Monday, March 24, 2003

A Different View of Qutb: Ho-Hum

Innocents Abroad first brought its readers news of Sayyid Qutb last September in a comment on a piece by Francis Fukuyama and Nadav Samin. In that piece Fukuyama and Samin argued that Qutb, the intellectual inspiration of Islamic terrorism, had espoused very Western ideas (a conflagration of Marx and Nietzsche), and that the ideology of Islamism might be a modernizing force in the Arab world as Marxism was in Russia and fascism was in Germany.

One may disagree with Fukuyama's and Samin's Hegelian optimism, but their analysis shows that Qutb's European-inspired anti-liberalism and anti-rationalism is an old story. Everyone's been saying that liberalism lacks soul (ho-hum) since Rousseau -- and nearly all without Rousseau's political caution and intellectual breadth and depth. The piece by Paul Berman that Golbitz quotes below is entirely too enthralled with Qutb's variation on the theme of dissatisfaction with modernity. Berman says that he wants more of a philosophic defense of liberalism, but one wonders whether he's just simply dissatisfied with liberalism. The critiques of liberalism will always have a poetry that liberalism cannot muster; indeed the prosaic character of liberalism is perennially one of the main criticisms of liberalism, though this is not necessarily a fatal indictment of liberalism. Calm recognition of this might even be more manly than blowing yourself up for Allah. Tocqueville knew that liberalism meant the end of poetry, but chose it anyway for its justice. Ditto Montesquieu who began his chapter on commerce with a poem, signifying the end of poetry.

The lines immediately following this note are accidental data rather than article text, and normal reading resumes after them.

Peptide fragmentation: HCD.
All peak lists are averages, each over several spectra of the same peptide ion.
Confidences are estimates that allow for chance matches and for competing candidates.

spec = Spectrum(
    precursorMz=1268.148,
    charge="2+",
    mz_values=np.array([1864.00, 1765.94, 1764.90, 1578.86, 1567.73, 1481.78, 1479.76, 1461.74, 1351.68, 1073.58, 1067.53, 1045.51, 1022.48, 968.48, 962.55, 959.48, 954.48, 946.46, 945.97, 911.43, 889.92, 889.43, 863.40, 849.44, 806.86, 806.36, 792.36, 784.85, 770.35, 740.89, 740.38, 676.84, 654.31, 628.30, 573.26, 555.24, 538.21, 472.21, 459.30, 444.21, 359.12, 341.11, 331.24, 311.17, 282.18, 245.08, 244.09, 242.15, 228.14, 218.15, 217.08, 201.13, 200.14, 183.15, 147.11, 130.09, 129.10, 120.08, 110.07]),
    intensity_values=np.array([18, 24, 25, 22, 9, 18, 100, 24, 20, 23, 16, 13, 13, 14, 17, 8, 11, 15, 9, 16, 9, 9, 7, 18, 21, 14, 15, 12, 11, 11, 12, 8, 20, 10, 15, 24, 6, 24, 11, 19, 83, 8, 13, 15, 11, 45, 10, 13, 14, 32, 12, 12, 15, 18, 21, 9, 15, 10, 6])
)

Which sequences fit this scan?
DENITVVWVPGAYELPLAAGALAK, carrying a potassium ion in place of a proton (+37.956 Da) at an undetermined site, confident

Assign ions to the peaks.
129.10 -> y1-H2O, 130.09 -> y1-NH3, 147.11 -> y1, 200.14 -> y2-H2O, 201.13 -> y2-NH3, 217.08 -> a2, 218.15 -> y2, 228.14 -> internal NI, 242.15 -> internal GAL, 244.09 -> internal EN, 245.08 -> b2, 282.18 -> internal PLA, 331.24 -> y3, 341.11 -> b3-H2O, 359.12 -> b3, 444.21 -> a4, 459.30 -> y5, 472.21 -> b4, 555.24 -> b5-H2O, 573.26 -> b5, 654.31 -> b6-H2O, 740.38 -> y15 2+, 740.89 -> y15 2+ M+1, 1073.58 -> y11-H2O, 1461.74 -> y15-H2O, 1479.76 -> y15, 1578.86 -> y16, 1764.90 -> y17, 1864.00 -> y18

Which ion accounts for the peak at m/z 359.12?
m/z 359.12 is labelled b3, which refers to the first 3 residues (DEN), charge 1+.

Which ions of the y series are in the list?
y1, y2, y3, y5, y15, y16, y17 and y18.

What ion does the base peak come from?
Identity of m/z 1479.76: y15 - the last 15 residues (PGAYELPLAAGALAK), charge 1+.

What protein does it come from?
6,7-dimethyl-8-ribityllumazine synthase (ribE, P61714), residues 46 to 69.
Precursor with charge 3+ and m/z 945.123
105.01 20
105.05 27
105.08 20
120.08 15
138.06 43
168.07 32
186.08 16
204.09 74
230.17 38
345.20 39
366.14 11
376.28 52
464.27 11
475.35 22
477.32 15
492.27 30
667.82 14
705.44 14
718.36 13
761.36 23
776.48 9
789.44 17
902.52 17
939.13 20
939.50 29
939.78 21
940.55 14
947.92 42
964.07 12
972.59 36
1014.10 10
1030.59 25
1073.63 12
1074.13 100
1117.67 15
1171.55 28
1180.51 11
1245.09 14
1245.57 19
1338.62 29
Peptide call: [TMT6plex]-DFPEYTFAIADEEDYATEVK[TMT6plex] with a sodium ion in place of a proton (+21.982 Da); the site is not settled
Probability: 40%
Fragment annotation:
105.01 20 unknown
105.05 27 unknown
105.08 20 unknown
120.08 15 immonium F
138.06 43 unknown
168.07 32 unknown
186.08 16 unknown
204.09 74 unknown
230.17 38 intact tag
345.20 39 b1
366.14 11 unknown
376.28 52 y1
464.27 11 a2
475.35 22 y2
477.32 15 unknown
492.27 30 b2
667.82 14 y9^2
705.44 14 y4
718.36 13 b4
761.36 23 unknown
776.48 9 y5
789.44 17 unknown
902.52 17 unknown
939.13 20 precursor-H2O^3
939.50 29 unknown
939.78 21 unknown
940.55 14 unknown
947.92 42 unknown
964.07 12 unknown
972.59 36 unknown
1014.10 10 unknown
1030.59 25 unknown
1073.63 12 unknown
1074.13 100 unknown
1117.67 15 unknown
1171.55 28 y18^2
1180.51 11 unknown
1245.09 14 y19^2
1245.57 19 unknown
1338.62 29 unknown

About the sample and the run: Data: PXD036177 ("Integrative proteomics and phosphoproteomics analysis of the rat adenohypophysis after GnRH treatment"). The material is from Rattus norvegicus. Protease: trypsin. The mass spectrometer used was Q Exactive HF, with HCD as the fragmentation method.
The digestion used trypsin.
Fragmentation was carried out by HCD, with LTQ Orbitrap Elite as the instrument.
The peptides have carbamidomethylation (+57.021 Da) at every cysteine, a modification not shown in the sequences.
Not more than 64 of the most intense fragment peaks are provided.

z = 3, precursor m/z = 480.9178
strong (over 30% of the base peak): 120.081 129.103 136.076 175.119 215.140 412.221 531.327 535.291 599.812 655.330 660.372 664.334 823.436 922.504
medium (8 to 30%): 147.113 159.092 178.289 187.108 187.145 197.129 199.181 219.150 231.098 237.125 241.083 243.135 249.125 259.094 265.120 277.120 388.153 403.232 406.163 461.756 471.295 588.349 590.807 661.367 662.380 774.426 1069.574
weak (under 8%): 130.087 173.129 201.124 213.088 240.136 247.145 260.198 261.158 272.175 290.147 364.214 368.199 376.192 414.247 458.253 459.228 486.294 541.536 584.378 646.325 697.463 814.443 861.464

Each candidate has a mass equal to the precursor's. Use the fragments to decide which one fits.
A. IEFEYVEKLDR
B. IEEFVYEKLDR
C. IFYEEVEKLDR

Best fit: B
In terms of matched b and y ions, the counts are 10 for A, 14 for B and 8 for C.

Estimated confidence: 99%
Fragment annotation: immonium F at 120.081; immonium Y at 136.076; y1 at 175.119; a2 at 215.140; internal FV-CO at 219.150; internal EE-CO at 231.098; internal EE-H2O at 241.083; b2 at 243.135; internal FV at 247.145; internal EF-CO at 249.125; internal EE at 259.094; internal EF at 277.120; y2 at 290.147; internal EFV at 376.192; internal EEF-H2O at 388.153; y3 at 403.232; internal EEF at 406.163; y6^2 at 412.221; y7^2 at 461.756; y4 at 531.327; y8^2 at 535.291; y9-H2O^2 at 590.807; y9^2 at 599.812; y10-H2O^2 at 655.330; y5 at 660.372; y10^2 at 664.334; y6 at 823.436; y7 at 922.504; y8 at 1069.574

Berman is naive to think that Qutb is philosophically original in any way.

is Qutb's Milestones which, it should be noted, Berman doesn't like as much as some of Qutb's other writings.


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